I was down in South Beach for a couple of days, and the first thing I did was walk over to the pier. Looking back at the land seems to help me set my bearings.
It was my first time to this spot; however, I’d seen it from cruise ships in the past as we sailed in and out of the Port of Miami. Now that’s it’s summer most of the ships are in Europe. With the hotter weather, the Miami Beach area is in low season. For me, it’s the best time to visit because prices are low and wait times are non-existent.
I came here to take photos, so I just wandered around. It’s hot, but you expect that. Ice cold refreshments are at every turn, so it’s easy to stay hydrated. I drank twice my usual amount of water without even noticing. Even so, I prefer to be out in the morning or evening. This photo is the evening of the first day as the sun sets over the Miami downtown section.
I just returned from driving the Loop Road in Big Cypress National Preserve. It’s a twenty-four-mile dirt road through the heart of some of the most stunning landscape in Florida. As a landscape photographer, I was in my element and overwhelmed at the same time. There was just too much to take in, but I tried.
Living in an urban area, I find only scraps of nature as I look for it among the sprawl. So when I get the chance to emerge myself among hundreds of square miles, it’s a good thing. It took me nearly five hours to travel the road because I stopped every quarter of a mile. A bike would have been faster. But, alas, I was in no hurry.
This image is from one of my dozens of stops. It’s the reflection of the cypress trees in the swamp. As I stood there taking photos I could hear the bullfrog-like bellows of alligators all around me At first, it’s unnerving, but you grow accustomed to it. In reality, alligators prefer to mind their own business. At least from their bellows, you know where they are, and they know where you are; which is as it should be.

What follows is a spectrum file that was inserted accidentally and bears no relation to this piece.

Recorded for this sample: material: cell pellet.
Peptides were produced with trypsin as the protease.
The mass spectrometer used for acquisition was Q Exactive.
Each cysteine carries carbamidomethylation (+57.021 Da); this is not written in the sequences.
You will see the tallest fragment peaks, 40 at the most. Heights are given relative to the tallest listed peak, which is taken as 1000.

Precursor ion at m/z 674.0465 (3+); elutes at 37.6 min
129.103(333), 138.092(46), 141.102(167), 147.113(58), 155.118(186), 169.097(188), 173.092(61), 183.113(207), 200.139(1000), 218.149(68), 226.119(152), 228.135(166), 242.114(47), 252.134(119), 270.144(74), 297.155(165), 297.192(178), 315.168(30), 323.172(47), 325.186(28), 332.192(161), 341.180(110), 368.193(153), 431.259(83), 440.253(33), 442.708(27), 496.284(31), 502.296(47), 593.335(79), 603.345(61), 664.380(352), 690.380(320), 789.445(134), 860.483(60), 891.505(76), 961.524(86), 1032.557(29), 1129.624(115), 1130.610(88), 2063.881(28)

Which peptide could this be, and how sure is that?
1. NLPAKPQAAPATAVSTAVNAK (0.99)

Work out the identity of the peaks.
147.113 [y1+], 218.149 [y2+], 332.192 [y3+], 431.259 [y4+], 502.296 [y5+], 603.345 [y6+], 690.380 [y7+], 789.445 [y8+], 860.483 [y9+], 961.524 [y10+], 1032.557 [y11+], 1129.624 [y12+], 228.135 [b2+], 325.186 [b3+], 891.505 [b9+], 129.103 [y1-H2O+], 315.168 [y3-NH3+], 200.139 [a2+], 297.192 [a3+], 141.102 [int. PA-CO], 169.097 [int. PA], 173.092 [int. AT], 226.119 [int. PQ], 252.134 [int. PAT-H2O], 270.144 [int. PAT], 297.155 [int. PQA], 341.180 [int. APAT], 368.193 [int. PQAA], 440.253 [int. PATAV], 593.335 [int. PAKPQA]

The other day I went to Bean Point on Anna Maria Island to capture this image. I didn’t notice it at the time, but there is quite a lot of lens flare. Nerd that I am, it got me wondering about the optics that produced it. Might another lens to create a different effect?
Nevertheless, the photo was taken at f18 at its normal to get a starburst at that aperture; that’s how we get the star effects on street lights at night. However, this looks like a combination of starburst and lens flare, and that’s what made it a little unique, at least for me.
The main reason I used such a small aperture was to get an extended depth of field; meaning I wanted everything to be in focus, from the plants up close to the clouds. Using a high f-stop number is a way to get that, however, because it restricts the amount of light coming in, you may need a tripod lest your images come out blurry from camera shake. In this case, the effect is like a splash of light; which goes to prove that happy mistakes happen all the time.
I’ve heard it said that eventually, everyone passes through Times Square. There’s no way to describe it unless you’ve been there; it’s electric.
Last week I was talking about telling stories with simple images at the beach, but this is an example of a subject that’s the polar opposite of serenity and sunsets. Regardless of the scene, success comes about by framing an image in a way that allows the viewer to enter it and muse about what is going on.